What is Stepwise Selection? (Explanation & Examples)


In the field of machine learning, our goal is to build a model that can effectively use a set of predictor variables to predict the value of some response variable.

Given a set of p total predictor variables, there are many models that we could potentially build. One method that we can use to pick the best model is known as best subset selection, which attempts to choose the best model from all possible models that could be built with the set of predictors.

Unfortunately this method suffers from two drawbacks:

  • It can be computationally intense. For a set of p predictor variables, there are 2p possible models. For example, with 10 predictor variables there are 210 = 1,000 possible models to consider.
  • Because it considers such a large number of models, it could potentially find a model that performs well on training data but not on future data. This could result in overfitting.

An alternative to best subset selection is known as stepwise selection, which compares a much more restricted set of models.

There are two types of stepwise selection methods: forward stepwise selection and backward stepwise selection.

Forward Stepwise Selection

Forward stepwise selection works as follows:

1. Let M0 denote the null model, which contains no predictor variables. 

2. For k = 0, 2, … p-1:

  • Fit all p-k models that augment the predictors in Mk with one additional predictor variable.
  • Pick the best among these p-k models and call it Mk+1. Define “best” as the model with the highest R2 or equivalently the lowest RSS.

3. Select a single best model from among M0…Mp using cross-validation prediction error, Cp, BIC, AIC, or adjusted R2.

Backward Stepwise Selection

Backward stepwise selection works as follows:

1. Let Mp denote the full model, which contains all p predictor variables. 

2. For k = p, p-1, … 1:

  • Fit all k models that contain all but one of the predictors in Mk, for a total of k-1 predictor variables.
  • Pick the best among these k models and call it Mk-1. Define “best” as the model with the highest R2 or equivalently the lowest RSS.

3. Select a single best model from among M0…Mp using cross-validation prediction error, Cp, BIC, AIC, or adjusted R2.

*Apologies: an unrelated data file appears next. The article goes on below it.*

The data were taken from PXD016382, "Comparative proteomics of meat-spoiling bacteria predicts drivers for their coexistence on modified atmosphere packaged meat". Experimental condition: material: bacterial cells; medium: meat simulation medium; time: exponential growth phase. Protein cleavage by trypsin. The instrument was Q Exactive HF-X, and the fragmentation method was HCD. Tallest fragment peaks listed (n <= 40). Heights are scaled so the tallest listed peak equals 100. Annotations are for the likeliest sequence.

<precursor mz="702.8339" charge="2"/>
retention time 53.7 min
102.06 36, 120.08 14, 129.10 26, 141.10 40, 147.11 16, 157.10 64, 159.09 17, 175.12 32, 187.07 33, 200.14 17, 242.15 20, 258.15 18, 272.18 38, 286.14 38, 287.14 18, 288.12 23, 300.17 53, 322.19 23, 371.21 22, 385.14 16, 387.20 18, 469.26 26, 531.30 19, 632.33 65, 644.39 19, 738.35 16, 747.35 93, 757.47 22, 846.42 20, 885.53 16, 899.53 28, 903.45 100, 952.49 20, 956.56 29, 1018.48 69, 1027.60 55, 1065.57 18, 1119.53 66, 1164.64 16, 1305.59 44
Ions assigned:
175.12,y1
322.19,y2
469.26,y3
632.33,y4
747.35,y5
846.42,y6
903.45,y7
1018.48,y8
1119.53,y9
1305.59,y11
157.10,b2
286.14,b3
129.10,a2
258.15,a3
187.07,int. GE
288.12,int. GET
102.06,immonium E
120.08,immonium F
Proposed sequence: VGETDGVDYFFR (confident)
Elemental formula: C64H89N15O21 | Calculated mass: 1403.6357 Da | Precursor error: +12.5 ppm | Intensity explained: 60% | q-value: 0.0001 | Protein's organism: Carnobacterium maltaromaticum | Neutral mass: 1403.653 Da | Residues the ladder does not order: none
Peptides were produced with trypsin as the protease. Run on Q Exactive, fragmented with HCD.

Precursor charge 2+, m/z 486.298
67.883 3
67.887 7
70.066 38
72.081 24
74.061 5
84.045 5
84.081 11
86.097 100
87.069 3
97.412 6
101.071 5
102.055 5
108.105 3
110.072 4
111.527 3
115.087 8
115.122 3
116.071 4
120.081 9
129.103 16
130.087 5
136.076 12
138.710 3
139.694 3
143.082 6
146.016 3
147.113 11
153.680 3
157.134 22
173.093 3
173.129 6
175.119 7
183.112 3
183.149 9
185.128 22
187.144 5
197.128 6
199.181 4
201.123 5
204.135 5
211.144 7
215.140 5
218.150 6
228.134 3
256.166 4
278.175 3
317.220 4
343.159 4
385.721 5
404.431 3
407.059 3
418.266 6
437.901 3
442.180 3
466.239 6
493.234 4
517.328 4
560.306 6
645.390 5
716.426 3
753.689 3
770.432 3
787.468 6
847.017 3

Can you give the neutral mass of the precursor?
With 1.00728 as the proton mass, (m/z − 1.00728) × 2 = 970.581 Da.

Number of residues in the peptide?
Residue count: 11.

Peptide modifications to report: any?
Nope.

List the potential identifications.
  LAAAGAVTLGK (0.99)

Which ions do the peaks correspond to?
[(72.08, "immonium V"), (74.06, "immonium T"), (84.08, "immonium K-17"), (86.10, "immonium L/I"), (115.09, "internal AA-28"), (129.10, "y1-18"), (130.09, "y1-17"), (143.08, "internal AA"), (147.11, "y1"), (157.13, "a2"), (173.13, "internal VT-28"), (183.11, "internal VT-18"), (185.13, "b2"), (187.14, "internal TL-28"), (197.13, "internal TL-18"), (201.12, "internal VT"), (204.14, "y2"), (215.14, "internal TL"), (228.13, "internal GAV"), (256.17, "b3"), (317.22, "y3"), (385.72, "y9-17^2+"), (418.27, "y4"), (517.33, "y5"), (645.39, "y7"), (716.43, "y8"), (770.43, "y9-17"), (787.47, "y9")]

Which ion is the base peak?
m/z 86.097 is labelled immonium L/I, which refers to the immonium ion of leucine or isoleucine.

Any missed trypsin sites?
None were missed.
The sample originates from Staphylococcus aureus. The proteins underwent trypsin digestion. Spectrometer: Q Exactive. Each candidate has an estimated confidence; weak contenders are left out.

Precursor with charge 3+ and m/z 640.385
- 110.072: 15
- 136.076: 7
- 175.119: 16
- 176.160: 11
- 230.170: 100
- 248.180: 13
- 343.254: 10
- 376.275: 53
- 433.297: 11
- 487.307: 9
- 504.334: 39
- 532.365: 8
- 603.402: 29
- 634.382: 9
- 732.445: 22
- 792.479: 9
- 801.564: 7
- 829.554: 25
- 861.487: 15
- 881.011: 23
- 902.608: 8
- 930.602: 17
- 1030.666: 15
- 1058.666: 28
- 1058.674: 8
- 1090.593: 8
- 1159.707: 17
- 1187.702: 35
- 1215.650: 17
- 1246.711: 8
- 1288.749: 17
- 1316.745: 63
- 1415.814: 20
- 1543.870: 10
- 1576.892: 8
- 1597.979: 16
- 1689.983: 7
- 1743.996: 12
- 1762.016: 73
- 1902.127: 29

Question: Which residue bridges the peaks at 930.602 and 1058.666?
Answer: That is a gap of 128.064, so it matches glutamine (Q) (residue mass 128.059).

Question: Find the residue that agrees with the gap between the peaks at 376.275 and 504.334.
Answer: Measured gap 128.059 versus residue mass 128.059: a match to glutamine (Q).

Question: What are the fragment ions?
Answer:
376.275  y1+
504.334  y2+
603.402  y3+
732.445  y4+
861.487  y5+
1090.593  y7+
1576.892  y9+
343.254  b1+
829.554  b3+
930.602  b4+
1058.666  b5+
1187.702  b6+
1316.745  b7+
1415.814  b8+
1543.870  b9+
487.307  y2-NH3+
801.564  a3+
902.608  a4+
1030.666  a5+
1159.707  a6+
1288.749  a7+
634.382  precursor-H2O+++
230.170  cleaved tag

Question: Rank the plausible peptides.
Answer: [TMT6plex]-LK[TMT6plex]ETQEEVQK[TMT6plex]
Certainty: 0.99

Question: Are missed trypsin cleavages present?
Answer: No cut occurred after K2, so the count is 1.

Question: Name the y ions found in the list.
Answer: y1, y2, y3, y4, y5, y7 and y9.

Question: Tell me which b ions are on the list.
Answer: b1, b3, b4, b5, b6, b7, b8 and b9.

Criteria for Choosing the “Best” Model

The last step of both forward and backward stepwise selection involves choosing the model with the lowest prediction error, lowest Cp, lowest BIC, lowest AIC, or highest adjusted R2.

Here are the formulas used to calculate each of these metrics:

Cp: (RSS+2dσ̂) / n

AIC: (RSS+2dσ̂2) / (nσ̂2)

BIC: (RSS+log(n)dσ̂2) / n

Adjusted R2: 1 – ( (RSS/(n-d-1)) / (TSS / (n-1)) )

where:

  • d: The number of predictors
  • n: Total observations
  • σ̂: Estimate of the variance of the error associate with each response measurement in a regression model
  • RSS: Residual sum of squares of the regression model
  • TSS: Total sum of squares of the regression model

Pros & Cons of Stepwise Selection

Stepwise selection offers the following benefit:

It is more computationally efficient than best subset selection. Given p predictor variables, best subset selection must fit 2p models.

Conversely, stepwise selection only has to fit 1+p(p+ 1)/2 models. For p = 10 predictor variables, best subset selection must fit 1,000 models while stepwise selection only has to fit 56 models.

However, stepwise selection has the following potential drawback:

It is not guaranteed to find the best possible model out of all 2p potential models.

For example, suppose we have a dataset with p = 3 predictors. The best possible one-predictor model may contain x1 and the best possible two-predictor model may instead contain x1 and x2.

In this case, forward stepwise selection will fail to select the best possible two-predictor model because M1 will contain x1, so M2 must also contain x1 along with some other variable.

Leave a Reply

Your email address will not be published.